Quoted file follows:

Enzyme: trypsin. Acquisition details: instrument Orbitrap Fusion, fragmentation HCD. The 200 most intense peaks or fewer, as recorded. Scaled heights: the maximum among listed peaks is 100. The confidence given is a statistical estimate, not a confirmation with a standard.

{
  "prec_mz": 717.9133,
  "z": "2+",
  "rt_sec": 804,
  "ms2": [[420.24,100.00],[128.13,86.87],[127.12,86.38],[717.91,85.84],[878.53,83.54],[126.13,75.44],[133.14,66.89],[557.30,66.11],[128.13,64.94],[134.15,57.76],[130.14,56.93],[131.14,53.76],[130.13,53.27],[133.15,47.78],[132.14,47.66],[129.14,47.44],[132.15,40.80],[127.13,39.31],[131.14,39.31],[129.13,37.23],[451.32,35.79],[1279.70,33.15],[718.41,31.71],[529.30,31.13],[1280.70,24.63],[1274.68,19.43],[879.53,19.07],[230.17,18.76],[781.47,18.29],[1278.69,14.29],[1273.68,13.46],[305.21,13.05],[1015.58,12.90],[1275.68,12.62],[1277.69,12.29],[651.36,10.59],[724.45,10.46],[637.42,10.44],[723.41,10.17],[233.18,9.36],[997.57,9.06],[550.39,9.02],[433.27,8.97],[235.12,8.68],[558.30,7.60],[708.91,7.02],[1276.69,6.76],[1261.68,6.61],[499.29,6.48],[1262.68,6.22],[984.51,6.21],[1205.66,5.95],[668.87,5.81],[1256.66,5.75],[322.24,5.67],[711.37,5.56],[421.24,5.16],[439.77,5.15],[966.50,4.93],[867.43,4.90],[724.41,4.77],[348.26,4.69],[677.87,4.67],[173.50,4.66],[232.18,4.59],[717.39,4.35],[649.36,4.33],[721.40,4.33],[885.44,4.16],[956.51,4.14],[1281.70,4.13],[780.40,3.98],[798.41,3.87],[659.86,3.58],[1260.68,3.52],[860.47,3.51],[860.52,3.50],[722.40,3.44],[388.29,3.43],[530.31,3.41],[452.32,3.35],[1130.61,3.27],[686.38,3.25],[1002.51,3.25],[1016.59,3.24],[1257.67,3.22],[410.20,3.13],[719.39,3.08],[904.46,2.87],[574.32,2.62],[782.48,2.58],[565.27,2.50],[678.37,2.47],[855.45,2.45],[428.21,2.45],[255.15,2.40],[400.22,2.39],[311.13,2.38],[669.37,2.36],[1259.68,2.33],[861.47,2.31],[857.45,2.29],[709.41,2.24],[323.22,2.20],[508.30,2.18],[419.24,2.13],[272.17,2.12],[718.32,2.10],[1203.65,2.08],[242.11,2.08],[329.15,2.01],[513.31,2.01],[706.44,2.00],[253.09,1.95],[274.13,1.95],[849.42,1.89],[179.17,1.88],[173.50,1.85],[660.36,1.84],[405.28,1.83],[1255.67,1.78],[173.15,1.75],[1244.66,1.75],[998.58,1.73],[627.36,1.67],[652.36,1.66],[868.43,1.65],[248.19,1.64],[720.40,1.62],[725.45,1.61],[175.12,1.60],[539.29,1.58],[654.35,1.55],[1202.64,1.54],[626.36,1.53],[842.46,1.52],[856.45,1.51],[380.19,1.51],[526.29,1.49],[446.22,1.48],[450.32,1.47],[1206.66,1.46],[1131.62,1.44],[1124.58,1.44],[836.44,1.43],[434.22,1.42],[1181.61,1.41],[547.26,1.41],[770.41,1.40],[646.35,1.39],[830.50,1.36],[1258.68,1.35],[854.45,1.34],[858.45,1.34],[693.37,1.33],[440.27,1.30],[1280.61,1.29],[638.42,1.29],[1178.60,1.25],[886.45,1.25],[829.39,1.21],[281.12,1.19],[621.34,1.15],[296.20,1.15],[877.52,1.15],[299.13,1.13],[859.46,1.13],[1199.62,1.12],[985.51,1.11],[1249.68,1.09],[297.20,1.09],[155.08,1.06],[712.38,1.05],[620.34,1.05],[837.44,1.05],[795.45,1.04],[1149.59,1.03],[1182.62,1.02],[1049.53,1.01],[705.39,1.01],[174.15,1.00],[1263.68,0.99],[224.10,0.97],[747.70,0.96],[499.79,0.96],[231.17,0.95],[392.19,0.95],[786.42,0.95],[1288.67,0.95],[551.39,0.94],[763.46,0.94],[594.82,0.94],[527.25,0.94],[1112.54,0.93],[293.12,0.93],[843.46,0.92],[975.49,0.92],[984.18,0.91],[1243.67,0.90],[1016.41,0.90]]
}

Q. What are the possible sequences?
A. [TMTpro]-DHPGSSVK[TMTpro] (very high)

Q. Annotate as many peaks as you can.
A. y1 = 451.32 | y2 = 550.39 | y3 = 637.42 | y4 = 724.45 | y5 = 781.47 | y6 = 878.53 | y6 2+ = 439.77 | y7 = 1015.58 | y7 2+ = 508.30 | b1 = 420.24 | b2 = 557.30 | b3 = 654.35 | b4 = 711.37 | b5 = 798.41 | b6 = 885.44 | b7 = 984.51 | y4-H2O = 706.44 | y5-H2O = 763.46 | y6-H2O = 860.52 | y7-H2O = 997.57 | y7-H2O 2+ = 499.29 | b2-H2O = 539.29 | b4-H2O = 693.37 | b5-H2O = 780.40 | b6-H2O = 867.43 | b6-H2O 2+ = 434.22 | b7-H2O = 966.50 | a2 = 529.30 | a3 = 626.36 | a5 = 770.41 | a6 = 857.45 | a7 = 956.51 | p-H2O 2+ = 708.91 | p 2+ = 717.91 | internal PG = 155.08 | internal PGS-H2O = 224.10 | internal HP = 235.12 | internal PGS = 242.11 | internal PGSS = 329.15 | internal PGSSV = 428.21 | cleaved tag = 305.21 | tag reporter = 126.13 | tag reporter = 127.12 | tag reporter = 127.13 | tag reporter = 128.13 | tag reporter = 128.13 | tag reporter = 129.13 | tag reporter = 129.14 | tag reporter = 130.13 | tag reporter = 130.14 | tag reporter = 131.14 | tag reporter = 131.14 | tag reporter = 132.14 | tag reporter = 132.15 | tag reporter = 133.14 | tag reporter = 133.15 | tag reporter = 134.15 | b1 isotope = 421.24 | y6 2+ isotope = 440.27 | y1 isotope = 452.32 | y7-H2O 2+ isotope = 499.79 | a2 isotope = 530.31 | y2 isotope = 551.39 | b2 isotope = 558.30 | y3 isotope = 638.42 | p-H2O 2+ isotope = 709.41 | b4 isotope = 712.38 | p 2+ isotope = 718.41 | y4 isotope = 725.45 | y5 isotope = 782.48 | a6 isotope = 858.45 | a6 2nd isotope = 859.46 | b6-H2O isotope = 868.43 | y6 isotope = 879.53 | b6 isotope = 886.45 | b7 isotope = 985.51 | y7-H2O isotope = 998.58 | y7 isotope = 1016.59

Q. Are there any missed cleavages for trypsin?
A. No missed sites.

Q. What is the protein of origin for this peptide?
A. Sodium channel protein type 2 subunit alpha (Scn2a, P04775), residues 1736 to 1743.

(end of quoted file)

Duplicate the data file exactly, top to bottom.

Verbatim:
Enzyme: trypsin. Acquisition details: instrument Orbitrap Fusion, fragmentation HCD. The 200 most intense peaks or fewer, as recorded. Scaled heights: the maximum among listed peaks is 100. The confidence given is a statistical estimate, not a confirmation with a standard.

{
  "prec_mz": 717.9133,
  "z": "2+",
  "rt_sec": 804,
  "ms2": [[420.24,100.00],[128.13,86.87],[127.12,86.38],[717.91,85.84],[878.53,83.54],[126.13,75.44],[133.14,66.89],[557.30,66.11],[128.13,64.94],[134.15,57.76],[130.14,56.93],[131.14,53.76],[130.13,53.27],[133.15,47.78],[132.14,47.66],[129.14,47.44],[132.15,40.80],[127.13,39.31],[131.14,39.31],[129.13,37.23],[451.32,35.79],[1279.70,33.15],[718.41,31.71],[529.30,31.13],[1280.70,24.63],[1274.68,19.43],[879.53,19.07],[230.17,18.76],[781.47,18.29],[1278.69,14.29],[1273.68,13.46],[305.21,13.05],[1015.58,12.90],[1275.68,12.62],[1277.69,12.29],[651.36,10.59],[724.45,10.46],[637.42,10.44],[723.41,10.17],[233.18,9.36],[997.57,9.06],[550.39,9.02],[433.27,8.97],[235.12,8.68],[558.30,7.60],[708.91,7.02],[1276.69,6.76],[1261.68,6.61],[499.29,6.48],[1262.68,6.22],[984.51,6.21],[1205.66,5.95],[668.87,5.81],[1256.66,5.75],[322.24,5.67],[711.37,5.56],[421.24,5.16],[439.77,5.15],[966.50,4.93],[867.43,4.90],[724.41,4.77],[348.26,4.69],[677.87,4.67],[173.50,4.66],[232.18,4.59],[717.39,4.35],[649.36,4.33],[721.40,4.33],[885.44,4.16],[956.51,4.14],[1281.70,4.13],[780.40,3.98],[798.41,3.87],[659.86,3.58],[1260.68,3.52],[860.47,3.51],[860.52,3.50],[722.40,3.44],[388.29,3.43],[530.31,3.41],[452.32,3.35],[1130.61,3.27],[686.38,3.25],[1002.51,3.25],[1016.59,3.24],[1257.67,3.22],[410.20,3.13],[719.39,3.08],[904.46,2.87],[574.32,2.62],[782.48,2.58],[565.27,2.50],[678.37,2.47],[855.45,2.45],[428.21,2.45],[255.15,2.40],[400.22,2.39],[311.13,2.38],[669.37,2.36],[1259.68,2.33],[861.47,2.31],[857.45,2.29],[709.41,2.24],[323.22,2.20],[508.30,2.18],[419.24,2.13],[272.17,2.12],[718.32,2.10],[1203.65,2.08],[242.11,2.08],[329.15,2.01],[513.31,2.01],[706.44,2.00],[253.09,1.95],[274.13,1.95],[849.42,1.89],[179.17,1.88],[173.50,1.85],[660.36,1.84],[405.28,1.83],[1255.67,1.78],[173.15,1.75],[1244.66,1.75],[998.58,1.73],[627.36,1.67],[652.36,1.66],[868.43,1.65],[248.19,1.64],[720.40,1.62],[725.45,1.61],[175.12,1.60],[539.29,1.58],[654.35,1.55],[1202.64,1.54],[626.36,1.53],[842.46,1.52],[856.45,1.51],[380.19,1.51],[526.29,1.49],[446.22,1.48],[450.32,1.47],[1206.66,1.46],[1131.62,1.44],[1124.58,1.44],[836.44,1.43],[434.22,1.42],[1181.61,1.41],[547.26,1.41],[770.41,1.40],[646.35,1.39],[830.50,1.36],[1258.68,1.35],[854.45,1.34],[858.45,1.34],[693.37,1.33],[440.27,1.30],[1280.61,1.29],[638.42,1.29],[1178.60,1.25],[886.45,1.25],[829.39,1.21],[281.12,1.19],[621.34,1.15],[296.20,1.15],[877.52,1.15],[299.13,1.13],[859.46,1.13],[1199.62,1.12],[985.51,1.11],[1249.68,1.09],[297.20,1.09],[155.08,1.06],[712.38,1.05],[620.34,1.05],[837.44,1.05],[795.45,1.04],[1149.59,1.03],[1182.62,1.02],[1049.53,1.01],[705.39,1.01],[174.15,1.00],[1263.68,0.99],[224.10,0.97],[747.70,0.96],[499.79,0.96],[231.17,0.95],[392.19,0.95],[786.42,0.95],[1288.67,0.95],[551.39,0.94],[763.46,0.94],[594.82,0.94],[527.25,0.94],[1112.54,0.93],[293.12,0.93],[843.46,0.92],[975.49,0.92],[984.18,0.91],[1243.67,0.90],[1016.41,0.90]]
}

Q. What are the possible sequences?
A. [TMTpro]-DHPGSSVK[TMTpro] (very high)

Q. Annotate as many peaks as you can.
A. y1 = 451.32 | y2 = 550.39 | y3 = 637.42 | y4 = 724.45 | y5 = 781.47 | y6 = 878.53 | y6 2+ = 439.77 | y7 = 1015.58 | y7 2+ = 508.30 | b1 = 420.24 | b2 = 557.30 | b3 = 654.35 | b4 = 711.37 | b5 = 798.41 | b6 = 885.44 | b7 = 984.51 | y4-H2O = 706.44 | y5-H2O = 763.46 | y6-H2O = 860.52 | y7-H2O = 997.57 | y7-H2O 2+ = 499.29 | b2-H2O = 539.29 | b4-H2O = 693.37 | b5-H2O = 780.40 | b6-H2O = 867.43 | b6-H2O 2+ = 434.22 | b7-H2O = 966.50 | a2 = 529.30 | a3 = 626.36 | a5 = 770.41 | a6 = 857.45 | a7 = 956.51 | p-H2O 2+ = 708.91 | p 2+ = 717.91 | internal PG = 155.08 | internal PGS-H2O = 224.10 | internal HP = 235.12 | internal PGS = 242.11 | internal PGSS = 329.15 | internal PGSSV = 428.21 | cleaved tag = 305.21 | tag reporter = 126.13 | tag reporter = 127.12 | tag reporter = 127.13 | tag reporter = 128.13 | tag reporter = 128.13 | tag reporter = 129.13 | tag reporter = 129.14 | tag reporter = 130.13 | tag reporter = 130.14 | tag reporter = 131.14 | tag reporter = 131.14 | tag reporter = 132.14 | tag reporter = 132.15 | tag reporter = 133.14 | tag reporter = 133.15 | tag reporter = 134.15 | b1 isotope = 421.24 | y6 2+ isotope = 440.27 | y1 isotope = 452.32 | y7-H2O 2+ isotope = 499.79 | a2 isotope = 530.31 | y2 isotope = 551.39 | b2 isotope = 558.30 | y3 isotope = 638.42 | p-H2O 2+ isotope = 709.41 | b4 isotope = 712.38 | p 2+ isotope = 718.41 | y4 isotope = 725.45 | y5 isotope = 782.48 | a6 isotope = 858.45 | a6 2nd isotope = 859.46 | b6-H2O isotope = 868.43 | y6 isotope = 879.53 | b6 isotope = 886.45 | b7 isotope = 985.51 | y7-H2O isotope = 998.58 | y7 isotope = 1016.59

Q. Are there any missed cleavages for trypsin?
A. No missed sites.

Q. What is the protein of origin for this peptide?
A. Sodium channel protein type 2 subunit alpha (Scn2a, P04775), residues 1736 to 1743.